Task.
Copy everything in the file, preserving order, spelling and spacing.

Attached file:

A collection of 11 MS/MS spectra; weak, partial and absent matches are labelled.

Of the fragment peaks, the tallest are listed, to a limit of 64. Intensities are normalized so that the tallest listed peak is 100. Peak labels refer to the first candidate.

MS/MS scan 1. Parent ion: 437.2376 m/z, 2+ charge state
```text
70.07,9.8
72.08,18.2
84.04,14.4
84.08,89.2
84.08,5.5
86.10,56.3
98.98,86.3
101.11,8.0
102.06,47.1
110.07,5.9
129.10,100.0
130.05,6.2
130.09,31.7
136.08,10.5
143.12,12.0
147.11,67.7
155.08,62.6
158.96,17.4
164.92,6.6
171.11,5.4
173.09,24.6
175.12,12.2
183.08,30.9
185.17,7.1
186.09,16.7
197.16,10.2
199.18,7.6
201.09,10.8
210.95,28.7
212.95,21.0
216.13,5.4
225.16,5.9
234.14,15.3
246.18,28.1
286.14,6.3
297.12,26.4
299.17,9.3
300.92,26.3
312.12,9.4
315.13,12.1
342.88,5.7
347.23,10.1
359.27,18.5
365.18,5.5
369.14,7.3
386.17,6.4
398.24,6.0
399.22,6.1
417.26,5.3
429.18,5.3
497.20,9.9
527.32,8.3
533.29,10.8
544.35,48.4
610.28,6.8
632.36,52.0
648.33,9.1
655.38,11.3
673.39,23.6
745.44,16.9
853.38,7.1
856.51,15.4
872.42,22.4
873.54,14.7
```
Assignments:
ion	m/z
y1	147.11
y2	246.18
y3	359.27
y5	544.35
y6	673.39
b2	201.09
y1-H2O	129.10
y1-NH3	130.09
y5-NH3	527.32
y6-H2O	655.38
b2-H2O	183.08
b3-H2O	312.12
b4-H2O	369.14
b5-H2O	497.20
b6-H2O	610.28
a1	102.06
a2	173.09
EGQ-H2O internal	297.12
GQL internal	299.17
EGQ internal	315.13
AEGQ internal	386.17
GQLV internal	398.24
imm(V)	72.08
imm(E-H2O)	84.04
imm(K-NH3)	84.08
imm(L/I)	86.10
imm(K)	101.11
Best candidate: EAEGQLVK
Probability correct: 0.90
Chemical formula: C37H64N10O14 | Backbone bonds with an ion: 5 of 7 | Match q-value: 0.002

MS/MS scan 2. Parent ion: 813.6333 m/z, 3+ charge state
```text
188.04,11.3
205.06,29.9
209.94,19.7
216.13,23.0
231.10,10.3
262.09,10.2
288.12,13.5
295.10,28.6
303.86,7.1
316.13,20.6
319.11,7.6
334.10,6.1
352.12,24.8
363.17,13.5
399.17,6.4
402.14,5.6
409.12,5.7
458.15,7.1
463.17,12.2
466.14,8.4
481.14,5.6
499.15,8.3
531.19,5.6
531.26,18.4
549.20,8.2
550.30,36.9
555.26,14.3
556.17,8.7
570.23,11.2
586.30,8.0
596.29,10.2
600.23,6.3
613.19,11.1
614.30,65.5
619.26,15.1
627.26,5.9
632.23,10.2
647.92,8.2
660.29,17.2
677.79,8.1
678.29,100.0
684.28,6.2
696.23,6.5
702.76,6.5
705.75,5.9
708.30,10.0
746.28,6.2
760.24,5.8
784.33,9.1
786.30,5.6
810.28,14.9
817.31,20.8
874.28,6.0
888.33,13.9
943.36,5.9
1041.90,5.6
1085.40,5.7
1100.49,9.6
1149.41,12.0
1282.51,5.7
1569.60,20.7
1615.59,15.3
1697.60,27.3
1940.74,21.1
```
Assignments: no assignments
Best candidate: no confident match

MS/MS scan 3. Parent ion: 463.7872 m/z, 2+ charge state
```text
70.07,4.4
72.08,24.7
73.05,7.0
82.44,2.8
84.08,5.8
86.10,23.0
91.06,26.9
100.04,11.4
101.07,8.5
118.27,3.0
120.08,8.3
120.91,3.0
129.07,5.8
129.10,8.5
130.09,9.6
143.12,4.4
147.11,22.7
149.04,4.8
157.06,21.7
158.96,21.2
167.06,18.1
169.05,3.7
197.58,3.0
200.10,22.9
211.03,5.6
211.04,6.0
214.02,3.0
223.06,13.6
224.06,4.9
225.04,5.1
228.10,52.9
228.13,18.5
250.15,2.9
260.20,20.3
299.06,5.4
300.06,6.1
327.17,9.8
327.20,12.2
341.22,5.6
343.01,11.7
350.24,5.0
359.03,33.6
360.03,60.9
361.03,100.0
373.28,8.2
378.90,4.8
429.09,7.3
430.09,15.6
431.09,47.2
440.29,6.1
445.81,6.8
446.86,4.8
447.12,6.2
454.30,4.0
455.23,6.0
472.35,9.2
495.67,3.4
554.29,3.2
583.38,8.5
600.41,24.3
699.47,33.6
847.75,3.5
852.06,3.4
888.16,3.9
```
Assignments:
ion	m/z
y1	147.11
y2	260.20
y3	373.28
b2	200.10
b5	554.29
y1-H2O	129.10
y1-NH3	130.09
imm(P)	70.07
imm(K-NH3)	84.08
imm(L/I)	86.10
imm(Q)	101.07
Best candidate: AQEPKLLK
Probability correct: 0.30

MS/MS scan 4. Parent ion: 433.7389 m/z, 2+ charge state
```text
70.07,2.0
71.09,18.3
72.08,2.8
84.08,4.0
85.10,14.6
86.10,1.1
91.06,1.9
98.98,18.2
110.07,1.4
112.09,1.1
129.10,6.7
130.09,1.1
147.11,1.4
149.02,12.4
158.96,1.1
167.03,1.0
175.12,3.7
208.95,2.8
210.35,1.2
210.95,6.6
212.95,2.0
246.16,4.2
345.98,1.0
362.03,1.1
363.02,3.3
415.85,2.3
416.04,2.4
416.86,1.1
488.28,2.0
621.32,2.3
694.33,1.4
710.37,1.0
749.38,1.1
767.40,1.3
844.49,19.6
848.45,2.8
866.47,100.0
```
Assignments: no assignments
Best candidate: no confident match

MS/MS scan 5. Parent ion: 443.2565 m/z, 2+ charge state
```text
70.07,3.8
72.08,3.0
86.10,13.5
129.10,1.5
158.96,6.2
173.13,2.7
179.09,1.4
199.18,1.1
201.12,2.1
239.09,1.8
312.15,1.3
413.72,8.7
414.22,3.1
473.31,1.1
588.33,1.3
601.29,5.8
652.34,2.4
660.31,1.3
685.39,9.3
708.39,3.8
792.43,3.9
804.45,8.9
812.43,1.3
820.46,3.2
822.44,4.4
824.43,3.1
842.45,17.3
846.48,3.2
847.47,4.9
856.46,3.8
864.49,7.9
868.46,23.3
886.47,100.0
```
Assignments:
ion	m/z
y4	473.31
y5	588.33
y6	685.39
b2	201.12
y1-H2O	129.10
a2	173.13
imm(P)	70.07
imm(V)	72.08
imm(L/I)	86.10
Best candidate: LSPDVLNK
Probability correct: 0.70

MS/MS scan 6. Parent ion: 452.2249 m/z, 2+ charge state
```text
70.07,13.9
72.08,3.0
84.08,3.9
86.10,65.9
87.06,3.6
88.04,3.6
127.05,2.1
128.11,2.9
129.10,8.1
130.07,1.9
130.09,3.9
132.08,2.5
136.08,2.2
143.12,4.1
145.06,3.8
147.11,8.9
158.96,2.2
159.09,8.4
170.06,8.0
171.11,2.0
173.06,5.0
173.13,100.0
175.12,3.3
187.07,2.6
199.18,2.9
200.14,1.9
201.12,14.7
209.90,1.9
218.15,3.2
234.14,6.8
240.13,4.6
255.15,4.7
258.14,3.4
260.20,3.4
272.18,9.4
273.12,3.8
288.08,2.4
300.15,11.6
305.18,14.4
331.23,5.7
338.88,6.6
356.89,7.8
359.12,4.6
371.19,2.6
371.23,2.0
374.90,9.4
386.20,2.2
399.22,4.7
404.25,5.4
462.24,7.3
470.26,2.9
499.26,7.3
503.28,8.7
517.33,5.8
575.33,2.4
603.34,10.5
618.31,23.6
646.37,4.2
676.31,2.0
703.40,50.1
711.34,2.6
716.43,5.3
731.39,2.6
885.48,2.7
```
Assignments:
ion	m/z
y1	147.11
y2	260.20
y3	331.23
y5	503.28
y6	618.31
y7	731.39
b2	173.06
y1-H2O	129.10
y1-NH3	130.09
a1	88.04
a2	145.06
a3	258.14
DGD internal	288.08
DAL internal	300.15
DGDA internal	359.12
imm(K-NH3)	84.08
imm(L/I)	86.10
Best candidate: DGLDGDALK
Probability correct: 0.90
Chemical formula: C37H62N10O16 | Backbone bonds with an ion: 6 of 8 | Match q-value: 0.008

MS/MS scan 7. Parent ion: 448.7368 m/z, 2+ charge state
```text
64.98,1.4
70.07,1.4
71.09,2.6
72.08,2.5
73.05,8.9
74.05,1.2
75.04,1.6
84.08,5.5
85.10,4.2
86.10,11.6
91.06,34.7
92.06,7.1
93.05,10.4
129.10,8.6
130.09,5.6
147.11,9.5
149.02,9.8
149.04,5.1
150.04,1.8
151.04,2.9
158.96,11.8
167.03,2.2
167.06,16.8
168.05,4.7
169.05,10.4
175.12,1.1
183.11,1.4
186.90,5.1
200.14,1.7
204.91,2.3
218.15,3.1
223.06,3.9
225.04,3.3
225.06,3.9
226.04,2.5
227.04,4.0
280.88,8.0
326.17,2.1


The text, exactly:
A collection of 11 MS/MS spectra; weak, partial and absent matches are labelled.

Of the fragment peaks, the tallest are listed, to a limit of 64. Intensities are normalized so that the tallest listed peak is 100. Peak labels refer to the first candidate.

MS/MS scan 1. Parent ion: 437.2376 m/z, 2+ charge state
```text
70.07,9.8
72.08,18.2
84.04,14.4
84.08,89.2
84.08,5.5
86.10,56.3
98.98,86.3
101.11,8.0
102.06,47.1
110.07,5.9
129.10,100.0
130.05,6.2
130.09,31.7
136.08,10.5
143.12,12.0
147.11,67.7
155.08,62.6
158.96,17.4
164.92,6.6
171.11,5.4
173.09,24.6
175.12,12.2
183.08,30.9
185.17,7.1
186.09,16.7
197.16,10.2
199.18,7.6
201.09,10.8
210.95,28.7
212.95,21.0
216.13,5.4
225.16,5.9
234.14,15.3
246.18,28.1
286.14,6.3
297.12,26.4
299.17,9.3
300.92,26.3
312.12,9.4
315.13,12.1
342.88,5.7
347.23,10.1
359.27,18.5
365.18,5.5
369.14,7.3
386.17,6.4
398.24,6.0
399.22,6.1
417.26,5.3
429.18,5.3
497.20,9.9
527.32,8.3
533.29,10.8
544.35,48.4
610.28,6.8
632.36,52.0
648.33,9.1
655.38,11.3
673.39,23.6
745.44,16.9
853.38,7.1
856.51,15.4
872.42,22.4
873.54,14.7
```
Assignments:
ion	m/z
y1	147.11
y2	246.18
y3	359.27
y5	544.35
y6	673.39
b2	201.09
y1-H2O	129.10
y1-NH3	130.09
y5-NH3	527.32
y6-H2O	655.38
b2-H2O	183.08
b3-H2O	312.12
b4-H2O	369.14
b5-H2O	497.20
b6-H2O	610.28
a1	102.06
a2	173.09
EGQ-H2O internal	297.12
GQL internal	299.17
EGQ internal	315.13
AEGQ internal	386.17
GQLV internal	398.24
imm(V)	72.08
imm(E-H2O)	84.04
imm(K-NH3)	84.08
imm(L/I)	86.10
imm(K)	101.11
Best candidate: EAEGQLVK
Probability correct: 0.90
Chemical formula: C37H64N10O14 | Backbone bonds with an ion: 5 of 7 | Match q-value: 0.002

MS/MS scan 2. Parent ion: 813.6333 m/z, 3+ charge state
```text
188.04,11.3
205.06,29.9
209.94,19.7
216.13,23.0
231.10,10.3
262.09,10.2
288.12,13.5
295.10,28.6
303.86,7.1
316.13,20.6
319.11,7.6
334.10,6.1
352.12,24.8
363.17,13.5
399.17,6.4
402.14,5.6
409.12,5.7
458.15,7.1
463.17,12.2
466.14,8.4
481.14,5.6
499.15,8.3
531.19,5.6
531.26,18.4
549.20,8.2
550.30,36.9
555.26,14.3
556.17,8.7
570.23,11.2
586.30,8.0
596.29,10.2
600.23,6.3
613.19,11.1
614.30,65.5
619.26,15.1
627.26,5.9
632.23,10.2
647.92,8.2
660.29,17.2
677.79,8.1
678.29,100.0
684.28,6.2
696.23,6.5
702.76,6.5
705.75,5.9
708.30,10.0
746.28,6.2
760.24,5.8
784.33,9.1
786.30,5.6
810.28,14.9
817.31,20.8
874.28,6.0
888.33,13.9
943.36,5.9
1041.90,5.6
1085.40,5.7
1100.49,9.6
1149.41,12.0
1282.51,5.7
1569.60,20.7
1615.59,15.3
1697.60,27.3
1940.74,21.1
```
Assignments: no assignments
Best candidate: no confident match

MS/MS scan 3. Parent ion: 463.7872 m/z, 2+ charge state
```text
70.07,4.4
72.08,24.7
73.05,7.0
82.44,2.8
84.08,5.8
86.10,23.0
91.06,26.9
100.04,11.4
101.07,8.5
118.27,3.0
120.08,8.3
120.91,3.0
129.07,5.8
129.10,8.5
130.09,9.6
143.12,4.4
147.11,22.7
149.04,4.8
157.06,21.7
158.96,21.2
167.06,18.1
169.05,3.7
197.58,3.0
200.10,22.9
211.03,5.6
211.04,6.0
214.02,3.0
223.06,13.6
224.06,4.9
225.04,5.1
228.10,52.9
228.13,18.5
250.15,2.9
260.20,20.3
299.06,5.4
300.06,6.1
327.17,9.8
327.20,12.2
341.22,5.6
343.01,11.7
350.24,5.0
359.03,33.6
360.03,60.9
361.03,100.0
373.28,8.2
378.90,4.8
429.09,7.3
430.09,15.6
431.09,47.2
440.29,6.1
445.81,6.8
446.86,4.8
447.12,6.2
454.30,4.0
455.23,6.0
472.35,9.2
495.67,3.4
554.29,3.2
583.38,8.5
600.41,24.3
699.47,33.6
847.75,3.5
852.06,3.4
888.16,3.9
```
Assignments:
ion	m/z
y1	147.11
y2	260.20
y3	373.28
b2	200.10
b5	554.29
y1-H2O	129.10
y1-NH3	130.09
imm(P)	70.07
imm(K-NH3)	84.08
imm(L/I)	86.10
imm(Q)	101.07
Best candidate: AQEPKLLK
Probability correct: 0.30

MS/MS scan 4. Parent ion: 433.7389 m/z, 2+ charge state
```text
70.07,2.0
71.09,18.3
72.08,2.8
84.08,4.0
85.10,14.6
86.10,1.1
91.06,1.9
98.98,18.2
110.07,1.4
112.09,1.1
129.10,6.7
130.09,1.1
147.11,1.4
149.02,12.4
158.96,1.1
167.03,1.0
175.12,3.7
208.95,2.8
210.35,1.2
210.95,6.6
212.95,2.0
246.16,4.2
345.98,1.0
362.03,1.1
363.02,3.3
415.85,2.3
416.04,2.4
416.86,1.1
488.28,2.0
621.32,2.3
694.33,1.4
710.37,1.0
749.38,1.1
767.40,1.3
844.49,19.6
848.45,2.8
866.47,100.0
```
Assignments: no assignments
Best candidate: no confident match

MS/MS scan 5. Parent ion: 443.2565 m/z, 2+ charge state
```text
70.07,3.8
72.08,3.0
86.10,13.5
129.10,1.5
158.96,6.2
173.13,2.7
179.09,1.4
199.18,1.1
201.12,2.1
239.09,1.8
312.15,1.3
413.72,8.7
414.22,3.1
473.31,1.1
588.33,1.3
601.29,5.8
652.34,2.4
660.31,1.3
685.39,9.3
708.39,3.8
792.43,3.9
804.45,8.9
812.43,1.3
820.46,3.2
822.44,4.4
824.43,3.1
842.45,17.3
846.48,3.2
847.47,4.9
856.46,3.8
864.49,7.9
868.46,23.3
886.47,100.0
```
Assignments:
ion	m/z
y4	473.31
y5	588.33
y6	685.39
b2	201.12
y1-H2O	129.10
a2	173.13
imm(P)	70.07
imm(V)	72.08
imm(L/I)	86.10
Best candidate: LSPDVLNK
Probability correct: 0.70

MS/MS scan 6. Parent ion: 452.2249 m/z, 2+ charge state
```text
70.07,13.9
72.08,3.0
84.08,3.9
86.10,65.9
87.06,3.6
88.04,3.6
127.05,2.1
128.11,2.9
129.10,8.1
130.07,1.9
130.09,3.9
132.08,2.5
136.08,2.2
143.12,4.1
145.06,3.8
147.11,8.9
158.96,2.2
159.09,8.4
170.06,8.0
171.11,2.0
173.06,5.0
173.13,100.0
175.12,3.3
187.07,2.6
199.18,2.9
200.14,1.9
201.12,14.7
209.90,1.9
218.15,3.2
234.14,6.8
240.13,4.6
255.15,4.7
258.14,3.4
260.20,3.4
272.18,9.4
273.12,3.8
288.08,2.4
300.15,11.6
305.18,14.4
331.23,5.7
338.88,6.6
356.89,7.8
359.12,4.6
371.19,2.6
371.23,2.0
374.90,9.4
386.20,2.2
399.22,4.7
404.25,5.4
462.24,7.3
470.26,2.9
499.26,7.3
503.28,8.7
517.33,5.8
575.33,2.4
603.34,10.5
618.31,23.6
646.37,4.2
676.31,2.0
703.40,50.1
711.34,2.6
716.43,5.3
731.39,2.6
885.48,2.7
```
Assignments:
ion	m/z
y1	147.11
y2	260.20
y3	331.23
y5	503.28
y6	618.31
y7	731.39
b2	173.06
y1-H2O	129.10
y1-NH3	130.09
a1	88.04
a2	145.06
a3	258.14
DGD internal	288.08
DAL internal	300.15
DGDA internal	359.12
imm(K-NH3)	84.08
imm(L/I)	86.10
Best candidate: DGLDGDALK
Probability correct: 0.90
Chemical formula: C37H62N10O16 | Backbone bonds with an ion: 6 of 8 | Match q-value: 0.008

MS/MS scan 7. Parent ion: 448.7368 m/z, 2+ charge state
```text
64.98,1.4
70.07,1.4
71.09,2.6
72.08,2.5
73.05,8.9
74.05,1.2
75.04,1.6
84.08,5.5
85.10,4.2
86.10,11.6
91.06,34.7
92.06,7.1
93.05,10.4
129.10,8.6
130.09,5.6
147.11,9.5
149.02,9.8
149.04,5.1
150.04,1.8
151.04,2.9
158.96,11.8
167.03,2.2
167.06,16.8
168.05,4.7
169.05,10.4
175.12,1.1
183.11,1.4
186.90,5.1
200.14,1.7
204.91,2.3
218.15,3.1
223.06,3.9
225.04,3.3
225.06,3.9
226.04,2.5
227.04,4.0
280.88,8.0
326.17,2.1